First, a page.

Ghoulish Girl Power
We’ve long heard that women are underrepresented in movies, and it’s true. Studies show that men hog starring roles, supporting characters and simply have speaking parts a lot more than women do in popular films. And when women do show up, they’re often sexualized—forced to wear revealing clothing or, at times, nothing at all (and far more frequently than men). When you consider that audiences for horror movies are overwhelmingly male, you’ve got a genre recipe for some serious cinematic sexism.
The Conjuring films upend those trends, and they have from its very beginning. The movies always focus on strong female characters, from its heroes to its villains to its not-so-helpless victims. In the Conjuring Universe, women run the show.
The Nun ramps up the franchise’s fearsome feminism yet another degree or two.
Let’s start with the titular nasty, a demon named Valak (played by a terrifying Bonnie Aarons). Sure, the demon’s not necessarily a woman (they tend to shape-shift a bit), but it certainly loves dressing up as one, parading around as a demonic nun—a corruption of one of the world’s holiest professions. Fittingly, she stalks the dark recesses of an ancient abbey, a place of black reputation and ancient evil, perhaps hoping in turn to corrupt the pious nuns around her.
The nuns who live in the abbey know all about that evil. That’s why they’re there, in fact. They’re essentially spiritual warriors, and for centuries they’ve used the power of prayer to keep that evil locked away, and they’ve sacrificed everything to perform this sacred duty. There are no men to save the day here—the only guy they lean on is Jesus Himself. And for ages, they’ve done their collective job remarkably well.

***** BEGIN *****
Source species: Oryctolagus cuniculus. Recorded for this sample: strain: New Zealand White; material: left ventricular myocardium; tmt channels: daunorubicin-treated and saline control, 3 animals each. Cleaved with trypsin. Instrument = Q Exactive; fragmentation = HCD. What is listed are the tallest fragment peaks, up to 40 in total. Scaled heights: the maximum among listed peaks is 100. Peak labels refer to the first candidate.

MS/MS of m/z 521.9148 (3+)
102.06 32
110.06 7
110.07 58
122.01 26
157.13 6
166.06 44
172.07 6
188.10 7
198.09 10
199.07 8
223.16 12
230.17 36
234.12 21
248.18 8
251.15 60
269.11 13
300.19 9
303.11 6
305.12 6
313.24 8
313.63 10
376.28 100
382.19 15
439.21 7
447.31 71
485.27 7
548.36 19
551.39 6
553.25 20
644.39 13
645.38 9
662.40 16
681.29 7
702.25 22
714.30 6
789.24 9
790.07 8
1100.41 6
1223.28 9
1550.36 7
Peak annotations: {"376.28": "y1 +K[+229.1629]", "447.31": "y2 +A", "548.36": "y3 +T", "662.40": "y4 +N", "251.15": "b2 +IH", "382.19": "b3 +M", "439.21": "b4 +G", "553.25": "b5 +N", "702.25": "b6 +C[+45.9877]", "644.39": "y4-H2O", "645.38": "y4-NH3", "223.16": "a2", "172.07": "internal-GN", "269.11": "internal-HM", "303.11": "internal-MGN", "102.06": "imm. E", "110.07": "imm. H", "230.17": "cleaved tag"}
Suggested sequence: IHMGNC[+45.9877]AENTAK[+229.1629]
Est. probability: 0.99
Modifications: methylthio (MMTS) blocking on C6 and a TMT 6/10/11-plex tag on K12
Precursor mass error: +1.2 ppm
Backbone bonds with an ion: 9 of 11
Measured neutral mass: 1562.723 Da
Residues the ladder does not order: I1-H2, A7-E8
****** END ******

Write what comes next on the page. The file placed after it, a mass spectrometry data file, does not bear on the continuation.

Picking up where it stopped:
But now (in 1952), that evil’s beginning to leach out a bit. The movie’s story really begins when one of the nuns apparently commits suicide, and the Vatican sends Father Anthony Burke (Demián Bichir) and a novitiate named Sister Irene (Taissa Farmiga) to investigate. (A delivery guy named Frenchie, played by Jonas Bloquet, tags along, too.)
At first, it would seem that Burke’s our film’s hero. He’s the traditional, seasoned exorcist with a bag full of holy water and crosses at his disposal. Or you could put your money on Frenchie, a young, swaggering youth who certainly looks the part, ready with both gun and quip.
Yes, both these men play important roles and engage in their fair share of derring-do. But Sister Irene is the movie’s true hero. Her piety and courage protects and saves the men she’s working with, and she poses the most serious challenge to the evil Nun’s designs. Alas, that makes her, potentially, Valak’s greatest prize, too. After all, the the demon is known as “the Defiler,” and it’d like nothing better than to corrupt this virginal, brave bride of Christ.
Even the movie’s ever-present religious iconography points to its sense of feminism, in a way. When Irene was a child, she had a series of visions that always ended with the same thought: “Mary points the way.” And, in a critical moment, a statue of Mary does just that.